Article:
What is the importance of crafting your cover letter or CV? What should or should you not put in it?
I would say your CV is something that gives the company an idea of what you have done in the past, you can just use a regular CV that you have used for applying anything else. What will differentiate you the most is that cover letter. Your cover letter is basically the nut which fits the whole thing together. You need to be able to explain in that cover letter what you have done in the past, and how it’s going to fit perfectly with what the company is trying to achieve. So that is your medium that you have (the cover letter), so focus quite a bit on that, be bold in applying for positions, because if you don’t ask, you don’t get. Another thing that I would say is- network like crazy! It’s going to be a long journey, it’s not going to be a quick sure fire application. Meet as many people as you can, it might not lead to a role immediately, but you will eventually get there. I started looking at the space since September last year, and only landed at Cindicator in March this year. Don’t shy away from cold LinkedIn messages, reach out to as many people as possible, go for meetups, meet people, try to understand what they are trying to achieve, and have think to yourself, what are the skills that I have, will that fit anywhere in that company. I think that’s the most important thing.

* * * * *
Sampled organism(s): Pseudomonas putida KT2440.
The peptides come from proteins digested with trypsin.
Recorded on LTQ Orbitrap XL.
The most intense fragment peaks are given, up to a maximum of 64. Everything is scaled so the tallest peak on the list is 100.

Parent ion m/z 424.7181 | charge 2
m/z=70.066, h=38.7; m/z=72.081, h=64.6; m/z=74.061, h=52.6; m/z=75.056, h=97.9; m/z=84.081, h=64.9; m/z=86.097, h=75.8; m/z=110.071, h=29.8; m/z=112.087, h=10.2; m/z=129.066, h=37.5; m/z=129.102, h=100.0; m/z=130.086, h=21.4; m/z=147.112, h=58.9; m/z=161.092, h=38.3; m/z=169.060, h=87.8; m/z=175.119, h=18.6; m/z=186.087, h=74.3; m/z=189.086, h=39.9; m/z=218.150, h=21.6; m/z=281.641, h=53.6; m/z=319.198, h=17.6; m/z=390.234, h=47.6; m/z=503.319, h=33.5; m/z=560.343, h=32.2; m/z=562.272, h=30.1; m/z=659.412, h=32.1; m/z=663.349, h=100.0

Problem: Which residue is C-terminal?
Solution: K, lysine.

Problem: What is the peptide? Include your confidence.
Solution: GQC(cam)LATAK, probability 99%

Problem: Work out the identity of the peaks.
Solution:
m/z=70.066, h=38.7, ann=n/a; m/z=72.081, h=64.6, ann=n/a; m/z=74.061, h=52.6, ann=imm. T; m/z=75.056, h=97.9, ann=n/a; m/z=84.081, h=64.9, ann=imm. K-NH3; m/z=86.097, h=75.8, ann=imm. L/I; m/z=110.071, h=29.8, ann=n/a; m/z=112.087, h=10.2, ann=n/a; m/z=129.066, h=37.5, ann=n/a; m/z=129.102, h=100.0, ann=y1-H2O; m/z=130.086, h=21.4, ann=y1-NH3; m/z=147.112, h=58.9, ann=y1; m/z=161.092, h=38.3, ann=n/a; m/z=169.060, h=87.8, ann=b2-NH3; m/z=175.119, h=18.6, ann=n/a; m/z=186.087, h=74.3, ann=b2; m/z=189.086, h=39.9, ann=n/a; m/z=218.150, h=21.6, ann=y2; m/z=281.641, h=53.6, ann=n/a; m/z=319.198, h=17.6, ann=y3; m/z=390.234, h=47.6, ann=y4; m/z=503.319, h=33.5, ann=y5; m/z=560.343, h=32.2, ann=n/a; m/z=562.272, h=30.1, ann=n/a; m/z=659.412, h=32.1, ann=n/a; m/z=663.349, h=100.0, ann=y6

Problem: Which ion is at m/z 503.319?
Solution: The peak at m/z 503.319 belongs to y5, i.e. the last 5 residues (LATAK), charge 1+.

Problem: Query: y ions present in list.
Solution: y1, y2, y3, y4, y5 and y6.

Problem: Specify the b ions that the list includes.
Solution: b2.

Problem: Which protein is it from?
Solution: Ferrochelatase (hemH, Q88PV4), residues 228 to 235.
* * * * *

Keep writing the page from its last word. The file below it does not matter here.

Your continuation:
A lot of people are applying for positions and expect the response the next day, which is kind of rare, companies need time to get back to you.
Those sort of responses are what you could probably expect from a corporate structure, where they already are entrenched in what they want to do for the whole year ahead, they have everything in place. As this is just a relatively new space, everyone is figuring out how best to do whatever they are trying to achieve, and these plans keep changing, you can’t really expect the sort of response that you will get in the corporate setting.
That’s actually a pretty good reminder, quite often companies will post a job, and then a few days later decide that they are not hiring. For a lot of people this is very unusual, they become angry, thinking why is there no response, why did they close the position, did they hire someone. Yes, it’s a bit frustrating, but if you really wanna be in this industry; there are a lot of incentives to be in this space as it’s still very early, you would want to be patient, be understanding, you would want to apply, do your best, and be really committed and show your interest.
Definitely, sometimes these conversations take a lot of time. For Cindicator, for example, I started speaking to them in September to November, and there was a little bit of a break, and then re-engaged with them in February. So it’s an on and off thing, both on the company’s side and my side. This things happen, I will just say be patient, and be persistent.
That’s right, patience and persistence, focus on what you want, and show your best side.
Yea! And that worked!
Thanks so much for this interview and I hope to speak to you again.